What is a Soiling Sensor and How It Does Work?

What is a Soiling Sensor and How It Does Work

Soiling from dust, sand, pollen, salt, and other particulates reduces the performance of PV panels over time, leading to power output losses. The panels must be cleaned—but which panels, and how often? In solar power plants, not all panels soil at the same rate. Not all experience the same conditions, topographies, or weather patterns.

That’s where soiling stations come in. A soiling station, or soiling sensor, is used to help operators determine when and where panels need cleaning. It is a way of assisting PV plant operators and quantifying power loss.

The soiling monitoring system doesn’t provide a physical measurement of the dust and particulates on the actual panels. Rather, it’s used as a reference point to understand what percentage of power loss is due to soiling. It provides a representative value that’s meant to define a region of soiling and give that approximation.


Typically, soiling is monitored on a utility-scale and commercial and industrial solar PV plants. There are many factors that go into the decision to monitor soiling or not, such as site location, the rate of soiling, local weather patterns, and cleaning costs.

Rainfall measurements may be used to estimate the cleanliness of modules. However, if the soiling ratio is measured, the module cleanliness is directly known. So, if you have a soiling sensor you don’t need to use a rainfall sensor.

The IEC 61724-1 Class A standard includes a soiling standard, with recommendations for the number of sensors and so forth. In order for a solar PV plant to achieve Class A status for IEC, there must be a soiling system onsite per those recommendations. Seven Soiling Monitoring Systems, also meet these requirements.

Benefits & Advantages of Soiling Sensor in Solar Plants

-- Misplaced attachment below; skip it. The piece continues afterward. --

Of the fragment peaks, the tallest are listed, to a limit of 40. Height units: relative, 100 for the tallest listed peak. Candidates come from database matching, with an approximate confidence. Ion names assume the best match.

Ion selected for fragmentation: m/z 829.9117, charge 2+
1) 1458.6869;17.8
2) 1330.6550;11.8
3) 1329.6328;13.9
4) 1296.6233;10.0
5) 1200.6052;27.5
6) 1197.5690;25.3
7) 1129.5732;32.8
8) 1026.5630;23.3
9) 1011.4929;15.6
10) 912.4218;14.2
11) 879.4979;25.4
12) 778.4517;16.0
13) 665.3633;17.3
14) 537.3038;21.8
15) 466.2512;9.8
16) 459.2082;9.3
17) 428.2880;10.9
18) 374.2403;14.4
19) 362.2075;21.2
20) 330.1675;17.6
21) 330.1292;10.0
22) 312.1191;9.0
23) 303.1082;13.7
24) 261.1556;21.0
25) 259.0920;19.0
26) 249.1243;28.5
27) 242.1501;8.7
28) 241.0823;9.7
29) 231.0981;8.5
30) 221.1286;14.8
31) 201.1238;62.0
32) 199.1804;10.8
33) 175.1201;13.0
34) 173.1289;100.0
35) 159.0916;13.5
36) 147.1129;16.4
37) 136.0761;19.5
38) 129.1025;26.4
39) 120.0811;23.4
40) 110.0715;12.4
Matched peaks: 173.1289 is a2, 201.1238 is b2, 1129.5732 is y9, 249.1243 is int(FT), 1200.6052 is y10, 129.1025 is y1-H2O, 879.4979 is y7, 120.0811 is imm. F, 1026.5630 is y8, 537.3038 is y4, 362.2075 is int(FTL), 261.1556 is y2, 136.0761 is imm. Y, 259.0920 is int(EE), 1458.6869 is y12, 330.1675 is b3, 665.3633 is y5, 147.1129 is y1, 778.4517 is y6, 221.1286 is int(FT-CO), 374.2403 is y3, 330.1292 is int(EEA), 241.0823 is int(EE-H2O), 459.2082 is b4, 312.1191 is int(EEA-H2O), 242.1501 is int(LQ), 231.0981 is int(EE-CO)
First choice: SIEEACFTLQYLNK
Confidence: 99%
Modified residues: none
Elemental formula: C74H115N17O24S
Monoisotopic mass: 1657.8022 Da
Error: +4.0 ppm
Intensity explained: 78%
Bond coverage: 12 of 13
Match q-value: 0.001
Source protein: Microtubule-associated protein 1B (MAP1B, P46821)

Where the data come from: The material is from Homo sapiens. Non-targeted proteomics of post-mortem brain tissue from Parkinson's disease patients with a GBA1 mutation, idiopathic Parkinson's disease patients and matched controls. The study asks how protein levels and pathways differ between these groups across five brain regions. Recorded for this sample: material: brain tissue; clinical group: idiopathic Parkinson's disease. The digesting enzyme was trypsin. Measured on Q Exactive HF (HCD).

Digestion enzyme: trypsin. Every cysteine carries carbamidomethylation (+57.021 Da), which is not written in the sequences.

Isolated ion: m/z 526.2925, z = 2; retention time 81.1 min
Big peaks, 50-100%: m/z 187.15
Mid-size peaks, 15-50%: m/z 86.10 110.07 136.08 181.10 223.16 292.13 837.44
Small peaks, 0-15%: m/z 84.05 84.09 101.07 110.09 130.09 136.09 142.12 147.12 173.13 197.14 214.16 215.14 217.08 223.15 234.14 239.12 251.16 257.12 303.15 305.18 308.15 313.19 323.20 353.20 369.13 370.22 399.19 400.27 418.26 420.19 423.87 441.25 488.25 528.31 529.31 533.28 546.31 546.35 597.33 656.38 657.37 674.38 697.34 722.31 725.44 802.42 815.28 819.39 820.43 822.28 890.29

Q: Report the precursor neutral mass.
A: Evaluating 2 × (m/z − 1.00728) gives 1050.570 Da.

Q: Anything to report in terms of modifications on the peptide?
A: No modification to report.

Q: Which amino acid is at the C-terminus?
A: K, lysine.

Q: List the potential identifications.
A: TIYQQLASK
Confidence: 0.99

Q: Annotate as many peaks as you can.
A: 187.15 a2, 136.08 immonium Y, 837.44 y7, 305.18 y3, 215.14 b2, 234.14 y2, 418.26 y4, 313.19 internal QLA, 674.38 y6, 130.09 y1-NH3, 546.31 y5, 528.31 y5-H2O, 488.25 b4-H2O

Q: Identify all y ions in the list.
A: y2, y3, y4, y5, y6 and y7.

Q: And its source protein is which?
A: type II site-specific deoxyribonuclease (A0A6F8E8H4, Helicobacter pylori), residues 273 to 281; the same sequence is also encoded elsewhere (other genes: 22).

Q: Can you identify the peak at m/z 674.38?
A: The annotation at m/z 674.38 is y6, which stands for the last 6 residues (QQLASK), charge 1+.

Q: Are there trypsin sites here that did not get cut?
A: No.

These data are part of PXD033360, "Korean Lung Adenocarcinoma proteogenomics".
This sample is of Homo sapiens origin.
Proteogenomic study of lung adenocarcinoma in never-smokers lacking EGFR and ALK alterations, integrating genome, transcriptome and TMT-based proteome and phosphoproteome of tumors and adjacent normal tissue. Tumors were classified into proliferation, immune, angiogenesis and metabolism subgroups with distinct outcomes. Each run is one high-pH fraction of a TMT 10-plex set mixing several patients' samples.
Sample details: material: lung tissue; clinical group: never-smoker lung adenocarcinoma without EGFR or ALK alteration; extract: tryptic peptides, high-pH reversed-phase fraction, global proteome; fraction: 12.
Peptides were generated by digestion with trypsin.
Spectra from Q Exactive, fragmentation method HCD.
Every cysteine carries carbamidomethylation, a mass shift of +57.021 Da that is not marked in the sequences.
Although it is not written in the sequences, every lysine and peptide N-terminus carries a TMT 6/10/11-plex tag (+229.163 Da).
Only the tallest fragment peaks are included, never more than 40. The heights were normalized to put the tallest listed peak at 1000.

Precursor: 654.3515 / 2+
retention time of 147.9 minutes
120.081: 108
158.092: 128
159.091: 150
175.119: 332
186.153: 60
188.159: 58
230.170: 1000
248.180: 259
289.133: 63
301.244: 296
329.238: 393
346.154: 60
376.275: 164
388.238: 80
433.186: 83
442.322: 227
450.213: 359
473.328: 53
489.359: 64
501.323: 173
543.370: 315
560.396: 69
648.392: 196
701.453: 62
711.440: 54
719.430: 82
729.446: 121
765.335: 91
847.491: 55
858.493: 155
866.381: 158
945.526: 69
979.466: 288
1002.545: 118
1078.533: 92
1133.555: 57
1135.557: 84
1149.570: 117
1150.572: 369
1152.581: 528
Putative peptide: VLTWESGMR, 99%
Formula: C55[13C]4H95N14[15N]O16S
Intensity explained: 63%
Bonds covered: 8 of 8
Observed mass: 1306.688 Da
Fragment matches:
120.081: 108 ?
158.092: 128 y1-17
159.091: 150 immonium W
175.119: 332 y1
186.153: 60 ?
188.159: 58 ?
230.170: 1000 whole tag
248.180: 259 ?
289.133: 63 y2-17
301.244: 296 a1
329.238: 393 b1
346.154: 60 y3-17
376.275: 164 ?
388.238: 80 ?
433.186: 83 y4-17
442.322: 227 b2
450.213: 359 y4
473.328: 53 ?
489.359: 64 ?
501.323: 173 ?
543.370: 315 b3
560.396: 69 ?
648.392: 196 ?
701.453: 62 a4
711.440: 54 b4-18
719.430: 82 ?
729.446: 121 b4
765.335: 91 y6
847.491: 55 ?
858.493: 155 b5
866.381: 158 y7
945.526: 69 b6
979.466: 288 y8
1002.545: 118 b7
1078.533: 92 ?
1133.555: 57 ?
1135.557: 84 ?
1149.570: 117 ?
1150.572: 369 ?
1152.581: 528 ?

SEVEN manufactures two different soil monitoring systems, manual and automatic. Manuel Soil Monitoring System (Traditional two PV Cell systems) monitors using a clean and a dirty PV cell. They compare the power output of the panels to calculate the soiling ratio and transmission loss. They require two cells because they must have one clean and one dirty in order to get the transmission loss measurement. it’s generally accepted that the traditional two-cell systems are an accurate method for calculating transmission loss. They have a large surface to collect dust and that reduces spatial variability.

The Automatic Soil Monitoring System is cleaned directly with water. In this system, there is no need for an employee to go near the sensor and clean it manually. Especially in rooftop projects, it is both time-consuming and dangerous to go to the roof and manually clean one of the sensors. For this reason, it is recommended to use an automatic soiling sensor, especially in rooftop projects.

You can also use the soiling data to forecast trends over time, in order to proactively create cleaning schedules that make sense for your plant rather than scheduling less efficient, routine cleaning two or three times a year. You can factor in weather patterns—knowing what times of year tend to have more pollen, for example, or when you can forecast big storms that clean the panels naturally.
Monitoring the trend of soiling over time with the trend of power loss over time helps to more quickly identify and troubleshoot the source of a power loss.

For example, if your soiling sensor reads 3% soiling but you’re experiencing a 3.4% power loss, you can see if the trend matches. Perhaps you have little rain events and things of that nature, and you see spikes and a steady decrease at the same rates. You can deduce that the actual power loss is 3.4%, and it’s all due to soiling.